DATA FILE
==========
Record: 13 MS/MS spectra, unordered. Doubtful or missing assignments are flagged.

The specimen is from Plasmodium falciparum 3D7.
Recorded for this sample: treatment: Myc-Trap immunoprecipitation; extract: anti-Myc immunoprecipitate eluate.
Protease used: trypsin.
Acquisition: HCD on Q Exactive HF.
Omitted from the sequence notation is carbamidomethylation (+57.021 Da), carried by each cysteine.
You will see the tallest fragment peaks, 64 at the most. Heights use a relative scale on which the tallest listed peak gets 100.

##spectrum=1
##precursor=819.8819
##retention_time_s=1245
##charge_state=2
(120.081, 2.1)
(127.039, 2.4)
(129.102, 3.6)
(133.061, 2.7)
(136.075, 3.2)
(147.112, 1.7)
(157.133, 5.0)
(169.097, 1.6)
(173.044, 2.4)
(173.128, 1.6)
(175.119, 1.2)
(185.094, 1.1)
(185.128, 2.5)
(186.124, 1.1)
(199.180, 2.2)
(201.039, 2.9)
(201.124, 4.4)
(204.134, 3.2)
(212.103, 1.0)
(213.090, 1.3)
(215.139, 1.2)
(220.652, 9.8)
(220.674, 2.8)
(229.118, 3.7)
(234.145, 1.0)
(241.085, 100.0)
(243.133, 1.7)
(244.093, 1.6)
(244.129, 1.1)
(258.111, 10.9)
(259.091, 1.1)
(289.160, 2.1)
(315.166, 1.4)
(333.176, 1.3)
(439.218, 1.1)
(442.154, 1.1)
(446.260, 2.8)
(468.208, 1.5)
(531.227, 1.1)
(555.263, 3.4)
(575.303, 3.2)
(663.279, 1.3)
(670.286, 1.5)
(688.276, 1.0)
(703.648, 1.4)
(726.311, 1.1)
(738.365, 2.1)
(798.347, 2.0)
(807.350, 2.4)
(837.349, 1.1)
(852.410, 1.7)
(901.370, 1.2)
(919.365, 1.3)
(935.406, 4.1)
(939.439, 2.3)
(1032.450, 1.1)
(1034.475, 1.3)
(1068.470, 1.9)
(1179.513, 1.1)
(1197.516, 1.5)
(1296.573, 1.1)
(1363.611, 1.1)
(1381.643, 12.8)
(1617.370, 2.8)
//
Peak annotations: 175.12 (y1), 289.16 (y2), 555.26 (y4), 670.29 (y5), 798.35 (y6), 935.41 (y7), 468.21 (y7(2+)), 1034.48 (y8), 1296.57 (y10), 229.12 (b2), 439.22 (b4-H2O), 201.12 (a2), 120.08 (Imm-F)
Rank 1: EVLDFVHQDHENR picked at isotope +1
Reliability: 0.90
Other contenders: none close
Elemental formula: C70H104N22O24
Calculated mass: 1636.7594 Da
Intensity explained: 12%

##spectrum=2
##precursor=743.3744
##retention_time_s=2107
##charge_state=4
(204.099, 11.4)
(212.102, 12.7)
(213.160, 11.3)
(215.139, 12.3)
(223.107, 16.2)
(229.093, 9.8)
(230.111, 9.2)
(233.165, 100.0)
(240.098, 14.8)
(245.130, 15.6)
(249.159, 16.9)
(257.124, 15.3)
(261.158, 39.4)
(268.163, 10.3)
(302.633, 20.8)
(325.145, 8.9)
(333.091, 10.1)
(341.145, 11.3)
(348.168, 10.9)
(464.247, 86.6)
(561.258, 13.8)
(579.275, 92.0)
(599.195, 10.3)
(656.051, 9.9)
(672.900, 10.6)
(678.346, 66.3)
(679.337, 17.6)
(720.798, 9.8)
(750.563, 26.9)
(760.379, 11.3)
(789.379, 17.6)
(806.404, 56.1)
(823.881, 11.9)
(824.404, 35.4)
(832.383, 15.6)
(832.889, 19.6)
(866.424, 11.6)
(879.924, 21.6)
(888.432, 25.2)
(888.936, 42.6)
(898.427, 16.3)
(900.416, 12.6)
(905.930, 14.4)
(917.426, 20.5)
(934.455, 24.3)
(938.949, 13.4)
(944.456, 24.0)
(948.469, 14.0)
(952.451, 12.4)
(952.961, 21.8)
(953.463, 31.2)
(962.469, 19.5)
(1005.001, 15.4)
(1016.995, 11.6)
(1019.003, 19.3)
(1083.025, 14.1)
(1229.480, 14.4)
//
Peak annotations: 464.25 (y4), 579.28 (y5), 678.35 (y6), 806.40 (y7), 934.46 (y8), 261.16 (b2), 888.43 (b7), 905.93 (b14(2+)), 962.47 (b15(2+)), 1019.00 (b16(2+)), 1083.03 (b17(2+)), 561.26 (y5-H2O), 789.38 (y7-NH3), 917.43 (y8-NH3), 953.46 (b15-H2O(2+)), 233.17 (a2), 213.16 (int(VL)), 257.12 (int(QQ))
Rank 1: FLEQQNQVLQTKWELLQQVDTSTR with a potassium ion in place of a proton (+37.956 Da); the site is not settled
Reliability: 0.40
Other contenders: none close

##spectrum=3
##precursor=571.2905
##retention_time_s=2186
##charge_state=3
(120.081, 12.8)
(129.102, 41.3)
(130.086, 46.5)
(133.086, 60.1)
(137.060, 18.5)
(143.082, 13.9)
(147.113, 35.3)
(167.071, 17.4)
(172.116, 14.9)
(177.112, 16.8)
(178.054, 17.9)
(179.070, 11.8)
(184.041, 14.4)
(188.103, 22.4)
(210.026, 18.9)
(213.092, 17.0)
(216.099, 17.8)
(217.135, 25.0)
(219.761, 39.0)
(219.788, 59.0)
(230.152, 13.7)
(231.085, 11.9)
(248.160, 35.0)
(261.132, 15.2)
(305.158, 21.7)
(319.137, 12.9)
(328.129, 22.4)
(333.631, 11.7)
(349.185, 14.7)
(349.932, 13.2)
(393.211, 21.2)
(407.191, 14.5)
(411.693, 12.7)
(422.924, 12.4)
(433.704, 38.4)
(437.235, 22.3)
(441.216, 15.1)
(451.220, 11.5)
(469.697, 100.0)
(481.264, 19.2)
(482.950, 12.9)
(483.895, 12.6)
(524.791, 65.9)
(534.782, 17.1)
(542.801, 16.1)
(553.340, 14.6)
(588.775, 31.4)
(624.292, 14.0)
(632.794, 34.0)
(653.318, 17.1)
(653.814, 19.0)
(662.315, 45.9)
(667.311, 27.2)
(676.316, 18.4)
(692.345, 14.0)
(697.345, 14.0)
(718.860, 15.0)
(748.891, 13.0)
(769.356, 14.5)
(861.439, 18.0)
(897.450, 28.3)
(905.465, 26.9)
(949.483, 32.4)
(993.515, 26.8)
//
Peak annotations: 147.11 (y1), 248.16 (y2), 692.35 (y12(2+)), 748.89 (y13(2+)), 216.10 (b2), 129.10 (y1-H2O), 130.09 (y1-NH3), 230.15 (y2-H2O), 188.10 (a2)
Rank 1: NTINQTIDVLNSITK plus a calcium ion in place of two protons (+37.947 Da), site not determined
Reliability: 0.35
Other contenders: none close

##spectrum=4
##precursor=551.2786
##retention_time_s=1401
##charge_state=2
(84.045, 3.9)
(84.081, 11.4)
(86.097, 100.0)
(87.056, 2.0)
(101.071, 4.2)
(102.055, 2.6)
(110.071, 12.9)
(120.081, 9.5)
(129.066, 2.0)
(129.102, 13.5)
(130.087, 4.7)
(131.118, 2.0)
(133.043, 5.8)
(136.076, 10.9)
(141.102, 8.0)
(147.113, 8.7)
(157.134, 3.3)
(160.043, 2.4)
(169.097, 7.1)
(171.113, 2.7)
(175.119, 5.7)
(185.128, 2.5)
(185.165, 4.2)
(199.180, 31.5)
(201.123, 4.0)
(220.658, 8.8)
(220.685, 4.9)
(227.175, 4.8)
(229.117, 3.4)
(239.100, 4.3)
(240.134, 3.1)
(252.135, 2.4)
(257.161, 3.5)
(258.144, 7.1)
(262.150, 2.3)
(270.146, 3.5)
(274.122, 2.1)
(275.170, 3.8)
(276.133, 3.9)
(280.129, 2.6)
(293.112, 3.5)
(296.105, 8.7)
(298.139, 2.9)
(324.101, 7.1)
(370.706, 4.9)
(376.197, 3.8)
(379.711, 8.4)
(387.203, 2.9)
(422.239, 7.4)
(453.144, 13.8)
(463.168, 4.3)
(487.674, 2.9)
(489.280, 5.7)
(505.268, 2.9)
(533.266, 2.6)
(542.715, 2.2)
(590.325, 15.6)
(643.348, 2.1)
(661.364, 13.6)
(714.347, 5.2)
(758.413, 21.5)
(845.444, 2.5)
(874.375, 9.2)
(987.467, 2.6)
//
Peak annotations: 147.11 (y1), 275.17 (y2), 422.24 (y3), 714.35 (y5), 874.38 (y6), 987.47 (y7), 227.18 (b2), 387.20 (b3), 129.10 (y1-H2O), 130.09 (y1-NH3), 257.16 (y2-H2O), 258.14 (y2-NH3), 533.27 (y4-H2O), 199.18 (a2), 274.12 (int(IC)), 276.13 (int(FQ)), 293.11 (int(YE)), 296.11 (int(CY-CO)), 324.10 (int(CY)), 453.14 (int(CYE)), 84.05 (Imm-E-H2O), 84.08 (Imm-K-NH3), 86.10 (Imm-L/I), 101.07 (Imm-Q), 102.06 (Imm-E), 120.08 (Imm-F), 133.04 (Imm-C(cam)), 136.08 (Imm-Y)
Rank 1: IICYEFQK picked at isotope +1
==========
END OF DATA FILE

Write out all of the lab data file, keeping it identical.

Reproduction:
Record: 13 MS/MS spectra, unordered. Doubtful or missing assignments are flagged.

The specimen is from Plasmodium falciparum 3D7.
Recorded for this sample: treatment: Myc-Trap immunoprecipitation; extract: anti-Myc immunoprecipitate eluate.
Protease used: trypsin.
Acquisition: HCD on Q Exactive HF.
Omitted from the sequence notation is carbamidomethylation (+57.021 Da), carried by each cysteine.
You will see the tallest fragment peaks, 64 at the most. Heights use a relative scale on which the tallest listed peak gets 100.

##spectrum=1
##precursor=819.8819
##retention_time_s=1245
##charge_state=2
(120.081, 2.1)
(127.039, 2.4)
(129.102, 3.6)
(133.061, 2.7)
(136.075, 3.2)
(147.112, 1.7)
(157.133, 5.0)
(169.097, 1.6)
(173.044, 2.4)
(173.128, 1.6)
(175.119, 1.2)
(185.094, 1.1)
(185.128, 2.5)
(186.124, 1.1)
(199.180, 2.2)
(201.039, 2.9)
(201.124, 4.4)
(204.134, 3.2)
(212.103, 1.0)
(213.090, 1.3)
(215.139, 1.2)
(220.652, 9.8)
(220.674, 2.8)
(229.118, 3.7)
(234.145, 1.0)
(241.085, 100.0)
(243.133, 1.7)
(244.093, 1.6)
(244.129, 1.1)
(258.111, 10.9)
(259.091, 1.1)
(289.160, 2.1)
(315.166, 1.4)
(333.176, 1.3)
(439.218, 1.1)
(442.154, 1.1)
(446.260, 2.8)
(468.208, 1.5)
(531.227, 1.1)
(555.263, 3.4)
(575.303, 3.2)
(663.279, 1.3)
(670.286, 1.5)
(688.276, 1.0)
(703.648, 1.4)
(726.311, 1.1)
(738.365, 2.1)
(798.347, 2.0)
(807.350, 2.4)
(837.349, 1.1)
(852.410, 1.7)
(901.370, 1.2)
(919.365, 1.3)
(935.406, 4.1)
(939.439, 2.3)
(1032.450, 1.1)
(1034.475, 1.3)
(1068.470, 1.9)
(1179.513, 1.1)
(1197.516, 1.5)
(1296.573, 1.1)
(1363.611, 1.1)
(1381.643, 12.8)
(1617.370, 2.8)
//
Peak annotations: 175.12 (y1), 289.16 (y2), 555.26 (y4), 670.29 (y5), 798.35 (y6), 935.41 (y7), 468.21 (y7(2+)), 1034.48 (y8), 1296.57 (y10), 229.12 (b2), 439.22 (b4-H2O), 201.12 (a2), 120.08 (Imm-F)
Rank 1: EVLDFVHQDHENR picked at isotope +1
Reliability: 0.90
Other contenders: none close
Elemental formula: C70H104N22O24
Calculated mass: 1636.7594 Da
Intensity explained: 12%

##spectrum=2
##precursor=743.3744
##retention_time_s=2107
##charge_state=4
(204.099, 11.4)
(212.102, 12.7)
(213.160, 11.3)
(215.139, 12.3)
(223.107, 16.2)
(229.093, 9.8)
(230.111, 9.2)
(233.165, 100.0)
(240.098, 14.8)
(245.130, 15.6)
(249.159, 16.9)
(257.124, 15.3)
(261.158, 39.4)
(268.163, 10.3)
(302.633, 20.8)
(325.145, 8.9)
(333.091, 10.1)
(341.145, 11.3)
(348.168, 10.9)
(464.247, 86.6)
(561.258, 13.8)
(579.275, 92.0)
(599.195, 10.3)
(656.051, 9.9)
(672.900, 10.6)
(678.346, 66.3)
(679.337, 17.6)
(720.798, 9.8)
(750.563, 26.9)
(760.379, 11.3)
(789.379, 17.6)
(806.404, 56.1)
(823.881, 11.9)
(824.404, 35.4)
(832.383, 15.6)
(832.889, 19.6)
(866.424, 11.6)
(879.924, 21.6)
(888.432, 25.2)
(888.936, 42.6)
(898.427, 16.3)
(900.416, 12.6)
(905.930, 14.4)
(917.426, 20.5)
(934.455, 24.3)
(938.949, 13.4)
(944.456, 24.0)
(948.469, 14.0)
(952.451, 12.4)
(952.961, 21.8)
(953.463, 31.2)
(962.469, 19.5)
(1005.001, 15.4)
(1016.995, 11.6)
(1019.003, 19.3)
(1083.025, 14.1)
(1229.480, 14.4)
//
Peak annotations: 464.25 (y4), 579.28 (y5), 678.35 (y6), 806.40 (y7), 934.46 (y8), 261.16 (b2), 888.43 (b7), 905.93 (b14(2+)), 962.47 (b15(2+)), 1019.00 (b16(2+)), 1083.03 (b17(2+)), 561.26 (y5-H2O), 789.38 (y7-NH3), 917.43 (y8-NH3), 953.46 (b15-H2O(2+)), 233.17 (a2), 213.16 (int(VL)), 257.12 (int(QQ))
Rank 1: FLEQQNQVLQTKWELLQQVDTSTR with a potassium ion in place of a proton (+37.956 Da); the site is not settled
Reliability: 0.40
Other contenders: none close

##spectrum=3
##precursor=571.2905
##retention_time_s=2186
##charge_state=3
(120.081, 12.8)
(129.102, 41.3)
(130.086, 46.5)
(133.086, 60.1)
(137.060, 18.5)
(143.082, 13.9)
(147.113, 35.3)
(167.071, 17.4)
(172.116, 14.9)
(177.112, 16.8)
(178.054, 17.9)
(179.070, 11.8)
(184.041, 14.4)
(188.103, 22.4)
(210.026, 18.9)
(213.092, 17.0)
(216.099, 17.8)
(217.135, 25.0)
(219.761, 39.0)
(219.788, 59.0)
(230.152, 13.7)
(231.085, 11.9)
(248.160, 35.0)
(261.132, 15.2)
(305.158, 21.7)
(319.137, 12.9)
(328.129, 22.4)
(333.631, 11.7)
(349.185, 14.7)
(349.932, 13.2)
(393.211, 21.2)
(407.191, 14.5)
(411.693, 12.7)
(422.924, 12.4)
(433.704, 38.4)
(437.235, 22.3)
(441.216, 15.1)
(451.220, 11.5)
(469.697, 100.0)
(481.264, 19.2)
(482.950, 12.9)
(483.895, 12.6)
(524.791, 65.9)
(534.782, 17.1)
(542.801, 16.1)
(553.340, 14.6)
(588.775, 31.4)
(624.292, 14.0)
(632.794, 34.0)
(653.318, 17.1)
(653.814, 19.0)
(662.315, 45.9)
(667.311, 27.2)
(676.316, 18.4)
(692.345, 14.0)
(697.345, 14.0)
(718.860, 15.0)
(748.891, 13.0)
(769.356, 14.5)
(861.439, 18.0)
(897.450, 28.3)
(905.465, 26.9)
(949.483, 32.4)
(993.515, 26.8)
//
Peak annotations: 147.11 (y1), 248.16 (y2), 692.35 (y12(2+)), 748.89 (y13(2+)), 216.10 (b2), 129.10 (y1-H2O), 130.09 (y1-NH3), 230.15 (y2-H2O), 188.10 (a2)
Rank 1: NTINQTIDVLNSITK plus a calcium ion in place of two protons (+37.947 Da), site not determined
Reliability: 0.35
Other contenders: none close

##spectrum=4
##precursor=551.2786
##retention_time_s=1401
##charge_state=2
(84.045, 3.9)
(84.081, 11.4)
(86.097, 100.0)
(87.056, 2.0)
(101.071, 4.2)
(102.055, 2.6)
(110.071, 12.9)
(120.081, 9.5)
(129.066, 2.0)
(129.102, 13.5)
(130.087, 4.7)
(131.118, 2.0)
(133.043, 5.8)
(136.076, 10.9)
(141.102, 8.0)
(147.113, 8.7)
(157.134, 3.3)
(160.043, 2.4)
(169.097, 7.1)
(171.113, 2.7)
(175.119, 5.7)
(185.128, 2.5)
(185.165, 4.2)
(199.180, 31.5)
(201.123, 4.0)
(220.658, 8.8)
(220.685, 4.9)
(227.175, 4.8)
(229.117, 3.4)
(239.100, 4.3)
(240.134, 3.1)
(252.135, 2.4)
(257.161, 3.5)
(258.144, 7.1)
(262.150, 2.3)
(270.146, 3.5)
(274.122, 2.1)
(275.170, 3.8)
(276.133, 3.9)
(280.129, 2.6)
(293.112, 3.5)
(296.105, 8.7)
(298.139, 2.9)
(324.101, 7.1)
(370.706, 4.9)
(376.197, 3.8)
(379.711, 8.4)
(387.203, 2.9)
(422.239, 7.4)
(453.144, 13.8)
(463.168, 4.3)
(487.674, 2.9)
(489.280, 5.7)
(505.268, 2.9)
(533.266, 2.6)
(542.715, 2.2)
(590.325, 15.6)
(643.348, 2.1)
(661.364, 13.6)
(714.347, 5.2)
(758.413, 21.5)
(845.444, 2.5)
(874.375, 9.2)
(987.467, 2.6)
//
Peak annotations: 147.11 (y1), 275.17 (y2), 422.24 (y3), 714.35 (y5), 874.38 (y6), 987.47 (y7), 227.18 (b2), 387.20 (b3), 129.10 (y1-H2O), 130.09 (y1-NH3), 257.16 (y2-H2O), 258.14 (y2-NH3), 533.27 (y4-H2O), 199.18 (a2), 274.12 (int(IC)), 276.13 (int(FQ)), 293.11 (int(YE)), 296.11 (int(CY-CO)), 324.10 (int(CY)), 453.14 (int(CYE)), 84.05 (Imm-E-H2O), 84.08 (Imm-K-NH3), 86.10 (Imm-L/I), 101.07 (Imm-Q), 102.06 (Imm-E), 120.08 (Imm-F), 133.04 (Imm-C(cam)), 136.08 (Imm-Y)
Rank 1: IICYEFQK picked at isotope +1